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FCA commits to annual board reviews after closed-book fiasco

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The FCA has agreed to a programme of annual reviews on the effectiveness of its board following a damning report from MPs.

The Treasury select committee slammed the regulator as “dysfunctional” in a March report that criticised its handling of a review into closed-book policies last year.

In a response to the report published this week by the committee, the FCA agreed to a demand for a review of the effectiveness of its board’s role in oversight, identification and management of risk.

The FCA says: “The board agrees that as a matter of good corporate governance it is important that its effectiveness is regularly reviewed, and has agreed it will do so on an annual basis.”

The FCA has already commissioned a report from Tracy Long, founder of Boardroom Review, which provides independent advice on the effectiveness of boards and committees, with results expected later this year.

The FCA says: “The board has further decided to commission an external review every other year, with an internal review taking place in alternate years.”

The committee also called for the FCA to hold itself, as far as possible, to the same principles expected of banks in transparency around leadership through the senior manager’s regime.

To that end, the FCA has agreed to publish “responsibility maps” for senior managers.

Additionally, ongoing suitability of senior executives will be assessed annually through the FCA’s performance management framework.

TSC chairman Andrew Tyrie welcomed the moves, but describes the FCA’s response as “overdue”.

He says: “The committee recommended – among other things – that the FCA should carry out investigations into its standards and culture, its communication methods and the board’s effectiveness.

“It is welcome that the FCA now appears to have accepted the need for this. In particular, the FCA’s work to identify the individual responsibilities of its own senior managers and to clarify lines of accountability is a step in the right direction – an overdue one.”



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There are 7 comments at the moment, we would love to hear your opinion too.

  1. The worrying thing is, it is this “dysfunctional” organisation that is in charge of deciding what we as an industry must pay in regulatory fees and compensation fund donations, whilst squeezing our income till the pips squeak. On that note, you can guess who is going to pay for these external reviews!! It would be only fair for them to have to disclose the costs, direct and associated, of the review, as we in the financial services industry are their customers, and presumably full disclosure must apply to them too.

  2. How can you regulate conduct in any business when the systems are absent within your own? Seems bizarre.

  3. Guess who’s going to pay for all these audits of process designed and agreed by senior staff who also design and agree process in all financial institutions. It is farcical and a complete waste of public money as it is the poor old consumer that eventually foots the bill for this “protection” against rogue practice. Isn’t it time to actually look at the purpose of the FCA and critically judge their effectiveness against value for money criteria and start chopping out the parts of the empire it’s built that are “dysfunctional” and only allowing them to be rebuild the empire if it can deliver a worthwhile contribution to the organisation’s purpose.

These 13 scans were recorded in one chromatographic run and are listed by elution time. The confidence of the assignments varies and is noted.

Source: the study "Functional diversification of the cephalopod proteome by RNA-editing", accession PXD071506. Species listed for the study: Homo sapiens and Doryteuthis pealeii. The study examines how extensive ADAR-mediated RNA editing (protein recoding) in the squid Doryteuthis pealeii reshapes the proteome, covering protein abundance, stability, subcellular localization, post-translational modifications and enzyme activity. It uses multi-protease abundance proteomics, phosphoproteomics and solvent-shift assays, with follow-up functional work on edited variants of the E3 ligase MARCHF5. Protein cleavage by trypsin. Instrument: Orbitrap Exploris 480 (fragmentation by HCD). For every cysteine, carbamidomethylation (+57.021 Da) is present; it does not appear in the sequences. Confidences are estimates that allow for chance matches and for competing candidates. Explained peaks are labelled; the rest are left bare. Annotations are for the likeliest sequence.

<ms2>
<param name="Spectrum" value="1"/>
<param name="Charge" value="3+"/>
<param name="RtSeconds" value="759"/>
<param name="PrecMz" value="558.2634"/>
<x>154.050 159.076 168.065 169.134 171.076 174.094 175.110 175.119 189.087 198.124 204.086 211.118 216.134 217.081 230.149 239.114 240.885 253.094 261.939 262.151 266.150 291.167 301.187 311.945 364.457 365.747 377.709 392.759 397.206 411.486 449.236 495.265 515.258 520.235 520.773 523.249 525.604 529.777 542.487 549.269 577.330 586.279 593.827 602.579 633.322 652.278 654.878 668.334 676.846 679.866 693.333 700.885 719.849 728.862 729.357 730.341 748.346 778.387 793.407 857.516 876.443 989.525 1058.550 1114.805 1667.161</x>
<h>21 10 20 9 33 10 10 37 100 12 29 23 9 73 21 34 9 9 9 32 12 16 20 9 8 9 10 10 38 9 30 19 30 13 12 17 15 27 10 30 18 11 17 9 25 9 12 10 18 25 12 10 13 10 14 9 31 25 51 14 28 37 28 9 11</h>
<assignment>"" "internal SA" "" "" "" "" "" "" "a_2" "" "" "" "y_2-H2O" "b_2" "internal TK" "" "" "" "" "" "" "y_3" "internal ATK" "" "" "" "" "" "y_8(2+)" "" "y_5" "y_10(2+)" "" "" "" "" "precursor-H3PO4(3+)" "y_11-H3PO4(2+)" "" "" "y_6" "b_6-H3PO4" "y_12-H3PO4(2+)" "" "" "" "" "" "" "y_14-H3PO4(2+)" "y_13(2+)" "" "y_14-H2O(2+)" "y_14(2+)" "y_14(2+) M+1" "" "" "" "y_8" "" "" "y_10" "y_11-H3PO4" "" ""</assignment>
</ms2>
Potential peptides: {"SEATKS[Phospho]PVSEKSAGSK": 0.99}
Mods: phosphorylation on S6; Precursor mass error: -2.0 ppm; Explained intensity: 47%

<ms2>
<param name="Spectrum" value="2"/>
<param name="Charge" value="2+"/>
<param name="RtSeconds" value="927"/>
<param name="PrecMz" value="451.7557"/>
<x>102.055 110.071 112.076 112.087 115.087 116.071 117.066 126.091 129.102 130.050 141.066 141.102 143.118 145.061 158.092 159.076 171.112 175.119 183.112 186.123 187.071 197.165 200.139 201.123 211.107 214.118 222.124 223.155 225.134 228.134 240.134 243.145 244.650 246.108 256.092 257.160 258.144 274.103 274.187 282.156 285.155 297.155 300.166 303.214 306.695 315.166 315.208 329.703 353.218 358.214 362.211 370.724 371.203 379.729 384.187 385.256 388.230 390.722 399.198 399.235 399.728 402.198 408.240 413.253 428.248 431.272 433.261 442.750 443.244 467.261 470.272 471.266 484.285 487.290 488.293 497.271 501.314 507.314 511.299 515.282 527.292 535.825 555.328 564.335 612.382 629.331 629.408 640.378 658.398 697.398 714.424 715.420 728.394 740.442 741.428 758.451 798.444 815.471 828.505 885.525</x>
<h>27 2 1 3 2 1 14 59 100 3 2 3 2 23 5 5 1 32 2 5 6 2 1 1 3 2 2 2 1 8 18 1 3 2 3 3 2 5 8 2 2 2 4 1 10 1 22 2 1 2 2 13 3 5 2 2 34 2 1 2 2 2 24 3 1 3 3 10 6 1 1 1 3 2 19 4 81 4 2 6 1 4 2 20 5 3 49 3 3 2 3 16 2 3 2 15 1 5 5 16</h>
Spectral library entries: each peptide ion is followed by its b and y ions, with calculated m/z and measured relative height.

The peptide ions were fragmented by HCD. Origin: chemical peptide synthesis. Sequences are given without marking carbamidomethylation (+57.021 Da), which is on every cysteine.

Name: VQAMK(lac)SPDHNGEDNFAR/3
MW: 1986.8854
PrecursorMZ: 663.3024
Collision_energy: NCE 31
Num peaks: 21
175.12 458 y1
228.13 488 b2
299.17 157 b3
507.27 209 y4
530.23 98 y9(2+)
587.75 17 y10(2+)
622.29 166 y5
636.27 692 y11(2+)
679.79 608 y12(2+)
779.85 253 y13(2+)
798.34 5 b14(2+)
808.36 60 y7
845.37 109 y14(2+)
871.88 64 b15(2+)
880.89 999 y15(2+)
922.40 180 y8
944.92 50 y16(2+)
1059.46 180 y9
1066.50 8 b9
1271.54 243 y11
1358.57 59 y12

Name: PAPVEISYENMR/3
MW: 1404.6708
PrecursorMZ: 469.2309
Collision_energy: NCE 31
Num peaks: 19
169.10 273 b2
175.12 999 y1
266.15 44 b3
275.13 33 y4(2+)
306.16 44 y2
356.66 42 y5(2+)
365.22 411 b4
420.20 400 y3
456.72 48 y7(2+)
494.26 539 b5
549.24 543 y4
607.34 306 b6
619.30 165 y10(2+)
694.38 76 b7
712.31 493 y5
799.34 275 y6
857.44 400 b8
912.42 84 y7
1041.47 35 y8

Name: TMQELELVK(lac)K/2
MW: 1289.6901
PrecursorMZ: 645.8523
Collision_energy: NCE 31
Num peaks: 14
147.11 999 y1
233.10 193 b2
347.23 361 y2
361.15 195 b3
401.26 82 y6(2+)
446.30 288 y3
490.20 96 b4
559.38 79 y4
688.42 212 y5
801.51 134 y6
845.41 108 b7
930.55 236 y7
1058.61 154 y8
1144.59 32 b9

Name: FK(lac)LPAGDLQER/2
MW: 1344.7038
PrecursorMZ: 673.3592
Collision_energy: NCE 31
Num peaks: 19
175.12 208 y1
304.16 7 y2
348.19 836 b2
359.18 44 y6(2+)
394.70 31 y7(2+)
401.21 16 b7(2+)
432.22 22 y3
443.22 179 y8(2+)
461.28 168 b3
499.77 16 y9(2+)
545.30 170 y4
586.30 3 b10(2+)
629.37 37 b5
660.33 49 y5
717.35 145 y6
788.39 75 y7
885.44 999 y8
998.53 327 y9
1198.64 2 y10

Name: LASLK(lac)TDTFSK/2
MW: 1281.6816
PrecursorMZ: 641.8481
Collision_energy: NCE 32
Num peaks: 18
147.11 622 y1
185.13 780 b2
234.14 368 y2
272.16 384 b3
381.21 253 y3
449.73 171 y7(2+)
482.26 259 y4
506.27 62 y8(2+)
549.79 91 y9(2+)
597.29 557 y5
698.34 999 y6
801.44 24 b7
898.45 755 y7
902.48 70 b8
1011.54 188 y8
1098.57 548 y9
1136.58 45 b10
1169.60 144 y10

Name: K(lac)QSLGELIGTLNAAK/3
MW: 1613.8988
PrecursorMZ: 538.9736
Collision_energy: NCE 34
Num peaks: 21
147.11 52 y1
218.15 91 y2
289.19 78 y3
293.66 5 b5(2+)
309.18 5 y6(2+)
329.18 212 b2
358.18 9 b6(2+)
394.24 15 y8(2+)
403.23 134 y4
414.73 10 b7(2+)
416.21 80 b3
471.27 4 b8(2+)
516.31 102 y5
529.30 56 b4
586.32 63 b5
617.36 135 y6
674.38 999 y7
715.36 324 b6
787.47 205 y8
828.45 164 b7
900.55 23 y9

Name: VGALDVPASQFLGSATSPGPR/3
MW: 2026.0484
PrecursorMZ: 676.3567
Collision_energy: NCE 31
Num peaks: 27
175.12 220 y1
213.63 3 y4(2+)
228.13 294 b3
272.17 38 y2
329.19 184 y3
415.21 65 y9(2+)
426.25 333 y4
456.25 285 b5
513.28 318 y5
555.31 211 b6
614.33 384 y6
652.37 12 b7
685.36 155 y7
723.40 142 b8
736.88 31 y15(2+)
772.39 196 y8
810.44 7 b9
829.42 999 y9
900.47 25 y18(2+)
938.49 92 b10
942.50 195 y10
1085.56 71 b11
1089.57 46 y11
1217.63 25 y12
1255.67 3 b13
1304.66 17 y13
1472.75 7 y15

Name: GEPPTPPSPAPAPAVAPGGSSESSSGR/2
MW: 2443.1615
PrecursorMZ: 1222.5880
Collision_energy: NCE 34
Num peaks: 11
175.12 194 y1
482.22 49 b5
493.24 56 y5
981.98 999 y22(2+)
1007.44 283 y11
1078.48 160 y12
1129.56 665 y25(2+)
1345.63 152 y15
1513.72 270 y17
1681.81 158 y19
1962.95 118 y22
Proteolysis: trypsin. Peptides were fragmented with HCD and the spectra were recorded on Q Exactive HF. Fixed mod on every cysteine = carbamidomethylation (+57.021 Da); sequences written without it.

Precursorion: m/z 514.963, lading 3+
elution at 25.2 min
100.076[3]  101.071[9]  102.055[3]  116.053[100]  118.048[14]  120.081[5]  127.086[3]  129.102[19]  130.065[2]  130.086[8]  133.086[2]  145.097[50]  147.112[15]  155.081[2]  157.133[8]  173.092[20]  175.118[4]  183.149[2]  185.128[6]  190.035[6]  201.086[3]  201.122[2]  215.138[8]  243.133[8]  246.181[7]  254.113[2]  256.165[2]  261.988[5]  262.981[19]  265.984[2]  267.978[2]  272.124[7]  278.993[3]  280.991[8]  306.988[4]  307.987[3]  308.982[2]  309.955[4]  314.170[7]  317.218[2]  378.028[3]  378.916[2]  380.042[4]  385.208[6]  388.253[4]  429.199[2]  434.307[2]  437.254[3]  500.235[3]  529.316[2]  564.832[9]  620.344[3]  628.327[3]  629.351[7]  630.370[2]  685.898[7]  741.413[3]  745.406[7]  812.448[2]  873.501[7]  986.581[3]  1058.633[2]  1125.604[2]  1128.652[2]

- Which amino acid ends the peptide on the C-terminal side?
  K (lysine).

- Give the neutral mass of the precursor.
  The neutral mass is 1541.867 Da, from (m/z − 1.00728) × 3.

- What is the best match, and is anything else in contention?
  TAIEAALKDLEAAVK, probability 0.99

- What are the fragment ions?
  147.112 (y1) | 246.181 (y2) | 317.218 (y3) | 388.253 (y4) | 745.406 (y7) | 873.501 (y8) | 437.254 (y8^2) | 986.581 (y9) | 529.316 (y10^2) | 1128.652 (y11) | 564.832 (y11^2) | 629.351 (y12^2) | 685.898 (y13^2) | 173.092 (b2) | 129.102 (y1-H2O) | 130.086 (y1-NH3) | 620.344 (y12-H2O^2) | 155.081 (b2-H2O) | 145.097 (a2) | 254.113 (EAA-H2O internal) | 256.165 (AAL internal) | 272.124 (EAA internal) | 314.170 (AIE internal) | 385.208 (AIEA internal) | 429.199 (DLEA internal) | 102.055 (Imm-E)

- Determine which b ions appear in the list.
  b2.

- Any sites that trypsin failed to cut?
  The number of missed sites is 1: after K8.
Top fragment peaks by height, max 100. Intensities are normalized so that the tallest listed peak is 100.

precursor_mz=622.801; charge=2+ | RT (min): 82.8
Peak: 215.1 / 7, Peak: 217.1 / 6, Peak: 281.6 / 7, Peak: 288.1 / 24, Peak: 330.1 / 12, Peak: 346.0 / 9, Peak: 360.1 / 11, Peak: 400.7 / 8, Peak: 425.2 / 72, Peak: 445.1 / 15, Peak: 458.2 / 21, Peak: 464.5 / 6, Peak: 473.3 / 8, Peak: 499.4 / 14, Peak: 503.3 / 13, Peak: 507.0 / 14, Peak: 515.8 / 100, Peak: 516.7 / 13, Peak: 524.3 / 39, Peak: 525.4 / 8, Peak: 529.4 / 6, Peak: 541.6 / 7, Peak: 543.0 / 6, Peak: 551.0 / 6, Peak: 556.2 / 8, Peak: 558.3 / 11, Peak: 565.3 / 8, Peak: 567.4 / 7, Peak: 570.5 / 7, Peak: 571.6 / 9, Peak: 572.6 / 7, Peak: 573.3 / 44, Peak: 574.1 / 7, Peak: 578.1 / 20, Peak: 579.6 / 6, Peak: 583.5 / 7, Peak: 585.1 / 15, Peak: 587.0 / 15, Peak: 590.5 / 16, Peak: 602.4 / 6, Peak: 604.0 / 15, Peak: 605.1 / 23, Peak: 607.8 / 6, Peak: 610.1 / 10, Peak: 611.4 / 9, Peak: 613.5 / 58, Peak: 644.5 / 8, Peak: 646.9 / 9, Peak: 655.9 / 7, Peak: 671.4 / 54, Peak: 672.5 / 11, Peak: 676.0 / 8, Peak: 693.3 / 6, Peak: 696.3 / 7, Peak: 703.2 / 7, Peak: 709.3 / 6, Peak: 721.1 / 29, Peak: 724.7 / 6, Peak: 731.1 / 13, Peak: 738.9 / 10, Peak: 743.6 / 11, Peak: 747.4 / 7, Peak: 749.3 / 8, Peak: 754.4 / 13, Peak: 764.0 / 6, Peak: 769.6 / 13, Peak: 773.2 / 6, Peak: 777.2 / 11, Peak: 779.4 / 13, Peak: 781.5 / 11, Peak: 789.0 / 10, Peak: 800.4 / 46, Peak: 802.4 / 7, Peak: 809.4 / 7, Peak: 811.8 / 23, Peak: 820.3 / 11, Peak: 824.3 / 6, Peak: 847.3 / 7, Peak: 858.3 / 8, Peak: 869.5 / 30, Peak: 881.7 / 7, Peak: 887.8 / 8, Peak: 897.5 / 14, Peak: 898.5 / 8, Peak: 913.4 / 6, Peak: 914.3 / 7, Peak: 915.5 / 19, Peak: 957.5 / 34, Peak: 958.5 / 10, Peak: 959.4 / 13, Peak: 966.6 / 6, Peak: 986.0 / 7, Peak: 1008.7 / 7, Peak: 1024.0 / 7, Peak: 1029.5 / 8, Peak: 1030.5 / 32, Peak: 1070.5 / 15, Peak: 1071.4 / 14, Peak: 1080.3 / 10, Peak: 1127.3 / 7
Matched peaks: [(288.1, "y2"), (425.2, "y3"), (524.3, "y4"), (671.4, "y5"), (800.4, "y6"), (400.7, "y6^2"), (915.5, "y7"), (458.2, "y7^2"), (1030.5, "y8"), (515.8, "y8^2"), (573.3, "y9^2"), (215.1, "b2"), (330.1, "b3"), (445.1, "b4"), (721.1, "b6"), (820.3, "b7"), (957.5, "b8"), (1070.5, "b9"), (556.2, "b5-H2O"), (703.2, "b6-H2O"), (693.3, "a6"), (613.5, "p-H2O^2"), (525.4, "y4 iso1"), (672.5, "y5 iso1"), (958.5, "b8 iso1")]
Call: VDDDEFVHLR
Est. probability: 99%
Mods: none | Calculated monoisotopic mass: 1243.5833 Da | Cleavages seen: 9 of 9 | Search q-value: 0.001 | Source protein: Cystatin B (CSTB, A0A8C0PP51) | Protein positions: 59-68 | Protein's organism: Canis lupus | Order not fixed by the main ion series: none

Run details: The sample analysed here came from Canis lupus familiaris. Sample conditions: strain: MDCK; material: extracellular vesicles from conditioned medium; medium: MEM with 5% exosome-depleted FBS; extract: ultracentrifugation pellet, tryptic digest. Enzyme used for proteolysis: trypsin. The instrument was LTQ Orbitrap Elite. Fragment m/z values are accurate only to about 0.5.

4. The FCA have agreed that due to their incompetence they will start to do reviews, outsourcing what they can every other year. I would be really interested in how much the FCA would fine themselves given this damning report by the treasury and what impact the cost of this remedial works will have on bonus payments? Full disclosure please. Why has the treasury not questioned retrospectively why senior management took bonus payments in recent years when they are found to be dysfunctional……pay the bonus payments back please.

  5. I see this as more of a, begrudging olive branch to Mr Tyrie and the TSC, a; We will do as you want and not dismiss you (the TSC) out of hand, ended with a hearty snort of derision !

    But really ? is this want we want our regulator to be doing…… there is enough useless reporting being done at the moment, and there are more far reaching issues with in the FCA that need addressing, I fear the “responsibility maps” will fill the bins by the side of many a desk !

  6. The FCA should be excluded from the new Financial Advice Market Review because any sensible review would decide that the FCA should be abolished and replaced with a small, low cost regulator and a FOS that could be accountable to the courts.

  7. What, if any, external body will oversee and scrutinise these reviews? What action will be ordered if recurring faults and failures are identified? They’ll surely talk up all the good things and downplay the bad. Of what value are reviews undertaken by the FCA itself unless analysed by a third party?

    Wasn’t the FSA scrapped and replaced (in practice, just re-badged) for being so chronically dysfunctional? Nothing seems since to have improved, despite Martin Wheatley’s claim that the FCA would be “a very different animal from its predecessor”. If anything, the FCA has performed even worse than the FSA. And that’s not just some lone agitator out here in the provinces throwing stones ~ it’s what MP’s are saying. Was supposed to do better but plainly hasn’t.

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